The Life-Changing Magic of Tidying Up (Your Memory Palace)

I just finished reading the bestseller The Life-Changing Magic of Tidying Up by Mari Kondo. Consequently, Alex and I have been pulling all our belongings from the nooks and crannies and marveling at the obscene amount of material collecting in our house.


One of the guiding principles of Kondo’s book is that “stuff” that’s lost in the crowd is stuff that’s not truly treasured or properly appreciated. If you have something that sparks joy, it should be accessible, in its rightful place and regularly greeted with gratitude.

Naturally, all this theory about keeping a tidy physical space got me thinking about my mental space. Here’s a question we often hear from new readers:

How do I know if I’ve put too much stuff in my memory palace?

I, too, struggled with this question. In the beginning, I was very conservative with my precious palaces, due to an irrational fear that I would run out of them (I didn’t. You won’t.). Soon, I found myself with palaces packed full of valuable content. Each time I reviewed my palace, I found myself searching through an obscene amount of material in all the nooks and crannies. I knew without a doubt that I had lost information in the crowd.

I think the KonMari method is a great framework for thinking about choosing what to keep and how to keep a tidy palace.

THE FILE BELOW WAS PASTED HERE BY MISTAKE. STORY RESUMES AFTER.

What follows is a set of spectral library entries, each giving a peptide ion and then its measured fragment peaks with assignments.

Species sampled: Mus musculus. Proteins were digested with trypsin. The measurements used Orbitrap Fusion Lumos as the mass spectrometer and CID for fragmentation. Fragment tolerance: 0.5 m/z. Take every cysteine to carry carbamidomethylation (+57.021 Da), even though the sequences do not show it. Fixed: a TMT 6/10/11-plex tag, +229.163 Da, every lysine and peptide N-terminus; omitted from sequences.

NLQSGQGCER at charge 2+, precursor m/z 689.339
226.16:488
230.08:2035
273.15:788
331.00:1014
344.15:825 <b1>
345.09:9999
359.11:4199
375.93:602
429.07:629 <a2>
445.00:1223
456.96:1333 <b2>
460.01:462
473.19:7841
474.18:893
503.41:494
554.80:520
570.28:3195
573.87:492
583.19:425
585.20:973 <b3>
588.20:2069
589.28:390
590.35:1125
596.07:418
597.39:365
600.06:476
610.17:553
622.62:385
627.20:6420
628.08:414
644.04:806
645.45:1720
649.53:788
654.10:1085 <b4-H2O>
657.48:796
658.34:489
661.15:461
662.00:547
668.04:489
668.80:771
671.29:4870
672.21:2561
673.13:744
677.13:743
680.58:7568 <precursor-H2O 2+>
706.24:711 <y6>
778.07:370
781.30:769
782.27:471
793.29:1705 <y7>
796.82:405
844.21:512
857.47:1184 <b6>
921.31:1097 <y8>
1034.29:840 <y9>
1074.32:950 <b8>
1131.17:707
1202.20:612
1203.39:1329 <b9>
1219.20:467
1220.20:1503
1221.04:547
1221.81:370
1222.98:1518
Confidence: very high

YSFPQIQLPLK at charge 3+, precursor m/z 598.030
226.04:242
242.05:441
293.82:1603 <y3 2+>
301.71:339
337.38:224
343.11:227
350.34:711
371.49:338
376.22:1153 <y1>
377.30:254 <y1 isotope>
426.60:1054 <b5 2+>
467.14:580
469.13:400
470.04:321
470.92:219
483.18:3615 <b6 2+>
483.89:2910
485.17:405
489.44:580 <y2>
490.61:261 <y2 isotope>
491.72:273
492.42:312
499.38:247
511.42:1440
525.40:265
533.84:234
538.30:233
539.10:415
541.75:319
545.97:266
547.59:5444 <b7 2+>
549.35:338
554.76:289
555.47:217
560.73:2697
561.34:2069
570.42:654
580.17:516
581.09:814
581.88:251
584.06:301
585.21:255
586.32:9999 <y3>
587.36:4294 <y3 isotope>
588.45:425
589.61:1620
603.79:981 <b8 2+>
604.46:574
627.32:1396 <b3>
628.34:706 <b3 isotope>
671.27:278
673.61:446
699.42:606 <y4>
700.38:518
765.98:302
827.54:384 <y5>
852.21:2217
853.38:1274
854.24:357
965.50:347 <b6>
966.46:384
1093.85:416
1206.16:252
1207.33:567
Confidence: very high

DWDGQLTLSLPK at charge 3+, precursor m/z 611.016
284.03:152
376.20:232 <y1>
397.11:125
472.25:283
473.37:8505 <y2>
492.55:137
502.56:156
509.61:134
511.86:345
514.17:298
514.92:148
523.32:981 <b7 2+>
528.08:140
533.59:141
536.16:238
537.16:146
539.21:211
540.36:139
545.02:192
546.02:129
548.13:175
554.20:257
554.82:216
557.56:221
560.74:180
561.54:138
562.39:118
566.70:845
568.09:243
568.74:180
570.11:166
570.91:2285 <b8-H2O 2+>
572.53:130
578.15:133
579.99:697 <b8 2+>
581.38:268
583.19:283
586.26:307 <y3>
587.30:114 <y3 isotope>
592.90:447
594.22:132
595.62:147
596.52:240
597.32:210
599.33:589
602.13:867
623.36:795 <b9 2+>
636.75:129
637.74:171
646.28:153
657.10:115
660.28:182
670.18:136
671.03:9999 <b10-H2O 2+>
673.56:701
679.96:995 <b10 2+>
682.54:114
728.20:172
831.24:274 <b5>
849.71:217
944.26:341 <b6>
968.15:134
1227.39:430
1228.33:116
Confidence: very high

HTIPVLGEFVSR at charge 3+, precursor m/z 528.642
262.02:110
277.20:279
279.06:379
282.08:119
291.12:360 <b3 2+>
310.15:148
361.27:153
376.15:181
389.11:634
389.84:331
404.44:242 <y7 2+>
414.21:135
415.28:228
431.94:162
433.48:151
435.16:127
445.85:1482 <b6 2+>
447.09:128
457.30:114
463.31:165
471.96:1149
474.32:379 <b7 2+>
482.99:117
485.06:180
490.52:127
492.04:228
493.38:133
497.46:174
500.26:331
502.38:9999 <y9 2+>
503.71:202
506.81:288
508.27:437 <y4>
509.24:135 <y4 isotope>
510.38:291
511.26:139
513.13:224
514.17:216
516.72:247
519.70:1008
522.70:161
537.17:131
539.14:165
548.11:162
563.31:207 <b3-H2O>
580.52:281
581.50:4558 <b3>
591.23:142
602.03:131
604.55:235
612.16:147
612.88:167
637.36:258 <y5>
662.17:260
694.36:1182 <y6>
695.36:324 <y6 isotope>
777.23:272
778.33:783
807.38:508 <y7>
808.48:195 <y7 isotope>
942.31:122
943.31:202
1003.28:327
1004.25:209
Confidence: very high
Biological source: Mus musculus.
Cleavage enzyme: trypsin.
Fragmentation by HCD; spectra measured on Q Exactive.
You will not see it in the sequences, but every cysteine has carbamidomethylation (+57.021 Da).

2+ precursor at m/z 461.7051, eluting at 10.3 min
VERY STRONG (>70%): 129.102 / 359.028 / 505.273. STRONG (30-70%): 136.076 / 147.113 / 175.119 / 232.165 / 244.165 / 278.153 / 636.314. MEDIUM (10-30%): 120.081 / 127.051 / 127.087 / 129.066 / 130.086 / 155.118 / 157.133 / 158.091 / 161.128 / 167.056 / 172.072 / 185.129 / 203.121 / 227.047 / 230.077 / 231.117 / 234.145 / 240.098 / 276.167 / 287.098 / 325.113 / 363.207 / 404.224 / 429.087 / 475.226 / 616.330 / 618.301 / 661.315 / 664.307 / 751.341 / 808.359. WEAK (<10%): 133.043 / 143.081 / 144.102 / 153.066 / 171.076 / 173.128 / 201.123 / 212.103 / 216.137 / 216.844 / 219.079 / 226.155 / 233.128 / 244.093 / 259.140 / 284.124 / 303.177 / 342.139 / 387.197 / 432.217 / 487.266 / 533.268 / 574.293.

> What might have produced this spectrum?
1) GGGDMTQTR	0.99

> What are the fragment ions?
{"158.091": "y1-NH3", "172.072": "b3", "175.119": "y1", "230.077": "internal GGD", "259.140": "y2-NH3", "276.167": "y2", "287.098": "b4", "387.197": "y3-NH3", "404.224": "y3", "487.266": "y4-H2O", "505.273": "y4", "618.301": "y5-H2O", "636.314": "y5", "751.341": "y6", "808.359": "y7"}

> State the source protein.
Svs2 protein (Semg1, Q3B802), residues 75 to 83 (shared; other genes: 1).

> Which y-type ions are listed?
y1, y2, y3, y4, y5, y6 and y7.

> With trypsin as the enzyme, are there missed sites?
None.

Step 1: Consider with care.

Before you encode anything ask yourself these questions:

Do I truly want this information?
Does it spark joy in me to know this?
Will I be better with this in my palace?

Be honest. Be critical. Be brave with how little you truly need.

Kondo believes that everything in the same category should be evaluated together, and I tend to agree. Don’t start encoding a category (eg, heart failure) before you’ve had a chance to evaluate all the content.

Step 2: Everything in its place.

If you’ve been selective with what you want to keep in your palace, then treat yourself to encoding that treasured piece of information in an accessible location, put in its rightful place, and of course, regularly reviewed (with gratitude).

As Kondo writes in her book, keep things vertical, don’t stack (because you will certainly forget what’s on the bottom) and utilize the natural storage and flow of the house.

*A caveat: I don’t go back and actively clear out my palaces. Here’s why.

Have you read The Life-Changing Magic of Tidying Up? I’d love to hear how you keep a tidy palace!